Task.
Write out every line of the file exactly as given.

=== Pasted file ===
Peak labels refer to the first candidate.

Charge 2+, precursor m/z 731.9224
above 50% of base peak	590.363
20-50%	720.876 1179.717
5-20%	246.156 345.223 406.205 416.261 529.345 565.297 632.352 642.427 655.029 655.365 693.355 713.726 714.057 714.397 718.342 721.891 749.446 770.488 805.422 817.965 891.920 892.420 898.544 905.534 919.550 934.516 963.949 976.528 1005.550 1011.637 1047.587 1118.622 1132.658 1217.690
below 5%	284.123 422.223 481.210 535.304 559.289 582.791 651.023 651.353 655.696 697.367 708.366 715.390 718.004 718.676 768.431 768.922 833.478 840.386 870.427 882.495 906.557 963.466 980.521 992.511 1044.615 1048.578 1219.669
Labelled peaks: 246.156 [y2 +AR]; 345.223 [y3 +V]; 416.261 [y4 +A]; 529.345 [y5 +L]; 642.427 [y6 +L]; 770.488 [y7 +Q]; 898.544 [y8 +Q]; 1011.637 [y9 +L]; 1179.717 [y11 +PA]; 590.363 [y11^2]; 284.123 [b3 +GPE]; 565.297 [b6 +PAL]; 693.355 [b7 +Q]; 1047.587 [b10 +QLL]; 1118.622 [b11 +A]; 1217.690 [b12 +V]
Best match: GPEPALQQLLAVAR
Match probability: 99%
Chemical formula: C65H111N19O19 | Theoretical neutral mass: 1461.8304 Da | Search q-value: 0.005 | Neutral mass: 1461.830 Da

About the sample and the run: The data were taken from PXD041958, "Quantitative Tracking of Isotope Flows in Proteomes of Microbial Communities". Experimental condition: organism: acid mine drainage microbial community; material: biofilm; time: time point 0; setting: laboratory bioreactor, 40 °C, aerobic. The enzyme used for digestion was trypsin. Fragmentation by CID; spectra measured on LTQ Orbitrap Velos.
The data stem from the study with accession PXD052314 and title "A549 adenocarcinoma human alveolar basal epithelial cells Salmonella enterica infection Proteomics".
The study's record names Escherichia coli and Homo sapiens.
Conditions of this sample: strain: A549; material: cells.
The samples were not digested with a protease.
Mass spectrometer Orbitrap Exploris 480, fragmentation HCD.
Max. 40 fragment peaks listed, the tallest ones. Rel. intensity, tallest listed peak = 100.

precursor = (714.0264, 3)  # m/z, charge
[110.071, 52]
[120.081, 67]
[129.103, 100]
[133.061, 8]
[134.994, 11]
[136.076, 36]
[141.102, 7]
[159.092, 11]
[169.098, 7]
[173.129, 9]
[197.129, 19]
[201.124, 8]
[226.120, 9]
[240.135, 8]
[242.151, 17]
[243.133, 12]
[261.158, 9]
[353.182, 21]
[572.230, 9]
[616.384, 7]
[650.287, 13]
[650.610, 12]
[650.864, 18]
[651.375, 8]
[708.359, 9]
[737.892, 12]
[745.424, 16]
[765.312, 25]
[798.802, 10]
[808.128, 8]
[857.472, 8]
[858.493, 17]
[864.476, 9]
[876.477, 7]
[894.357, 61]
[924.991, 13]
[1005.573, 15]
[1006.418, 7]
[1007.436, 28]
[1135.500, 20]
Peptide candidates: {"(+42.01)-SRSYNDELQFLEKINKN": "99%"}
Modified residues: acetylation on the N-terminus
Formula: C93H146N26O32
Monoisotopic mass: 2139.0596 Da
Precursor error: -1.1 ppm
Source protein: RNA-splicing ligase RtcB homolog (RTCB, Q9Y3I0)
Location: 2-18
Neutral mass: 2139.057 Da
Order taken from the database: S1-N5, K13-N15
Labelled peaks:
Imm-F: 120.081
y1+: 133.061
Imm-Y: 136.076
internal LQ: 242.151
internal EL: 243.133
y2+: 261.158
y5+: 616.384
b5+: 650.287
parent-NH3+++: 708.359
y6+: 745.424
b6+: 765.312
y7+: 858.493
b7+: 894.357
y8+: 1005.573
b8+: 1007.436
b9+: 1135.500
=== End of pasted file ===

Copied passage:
Peak labels refer to the first candidate.

Charge 2+, precursor m/z 731.9224
above 50% of base peak	590.363
20-50%	720.876 1179.717
5-20%	246.156 345.223 406.205 416.261 529.345 565.297 632.352 642.427 655.029 655.365 693.355 713.726 714.057 714.397 718.342 721.891 749.446 770.488 805.422 817.965 891.920 892.420 898.544 905.534 919.550 934.516 963.949 976.528 1005.550 1011.637 1047.587 1118.622 1132.658 1217.690
below 5%	284.123 422.223 481.210 535.304 559.289 582.791 651.023 651.353 655.696 697.367 708.366 715.390 718.004 718.676 768.431 768.922 833.478 840.386 870.427 882.495 906.557 963.466 980.521 992.511 1044.615 1048.578 1219.669
Labelled peaks: 246.156 [y2 +AR]; 345.223 [y3 +V]; 416.261 [y4 +A]; 529.345 [y5 +L]; 642.427 [y6 +L]; 770.488 [y7 +Q]; 898.544 [y8 +Q]; 1011.637 [y9 +L]; 1179.717 [y11 +PA]; 590.363 [y11^2]; 284.123 [b3 +GPE]; 565.297 [b6 +PAL]; 693.355 [b7 +Q]; 1047.587 [b10 +QLL]; 1118.622 [b11 +A]; 1217.690 [b12 +V]
Best match: GPEPALQQLLAVAR
Match probability: 99%
Chemical formula: C65H111N19O19 | Theoretical neutral mass: 1461.8304 Da | Search q-value: 0.005 | Neutral mass: 1461.830 Da

About the sample and the run: The data were taken from PXD041958, "Quantitative Tracking of Isotope Flows in Proteomes of Microbial Communities". Experimental condition: organism: acid mine drainage microbial community; material: biofilm; time: time point 0; setting: laboratory bioreactor, 40 °C, aerobic. The enzyme used for digestion was trypsin. Fragmentation by CID; spectra measured on LTQ Orbitrap Velos.
The data stem from the study with accession PXD052314 and title "A549 adenocarcinoma human alveolar basal epithelial cells Salmonella enterica infection Proteomics".
The study's record names Escherichia coli and Homo sapiens.
Conditions of this sample: strain: A549; material: cells.
The samples were not digested with a protease.
Mass spectrometer Orbitrap Exploris 480, fragmentation HCD.
Max. 40 fragment peaks listed, the tallest ones. Rel. intensity, tallest listed peak = 100.

precursor = (714.0264, 3)  # m/z, charge
[110.071, 52]
[120.081, 67]
[129.103, 100]
[133.061, 8]
[134.994, 11]
[136.076, 36]
[141.102, 7]
[159.092, 11]
[169.098, 7]
[173.129, 9]
[197.129, 19]
[201.124, 8]
[226.120, 9]
[240.135, 8]
[242.151, 17]
[243.133, 12]
[261.158, 9]
[353.182, 21]
[572.230, 9]
[616.384, 7]
[650.287, 13]
[650.610, 12]
[650.864, 18]
[651.375, 8]
[708.359, 9]
[737.892, 12]
[745.424, 16]
[765.312, 25]
[798.802, 10]
[808.128, 8]
[857.472, 8]
[858.493, 17]
[864.476, 9]
[876.477, 7]
[894.357, 61]
[924.991, 13]
[1005.573, 15]
[1006.418, 7]
[1007.436, 28]
[1135.500, 20]
Peptide candidates: {"(+42.01)-SRSYNDELQFLEKINKN": "99%"}
Modified residues: acetylation on the N-terminus
Formula: C93H146N26O32
Monoisotopic mass: 2139.0596 Da
Precursor error: -1.1 ppm
Source protein: RNA-splicing ligase RtcB homolog (RTCB, Q9Y3I0)
Location: 2-18
Neutral mass: 2139.057 Da
Order taken from the database: S1-N5, K13-N15
Labelled peaks:
Imm-F: 120.081
y1+: 133.061
Imm-Y: 136.076
internal LQ: 242.151
internal EL: 243.133
y2+: 261.158
y5+: 616.384
b5+: 650.287
parent-NH3+++: 708.359
y6+: 745.424
b6+: 765.312
y7+: 858.493
b7+: 894.357
y8+: 1005.573
b8+: 1007.436
b9+: 1135.500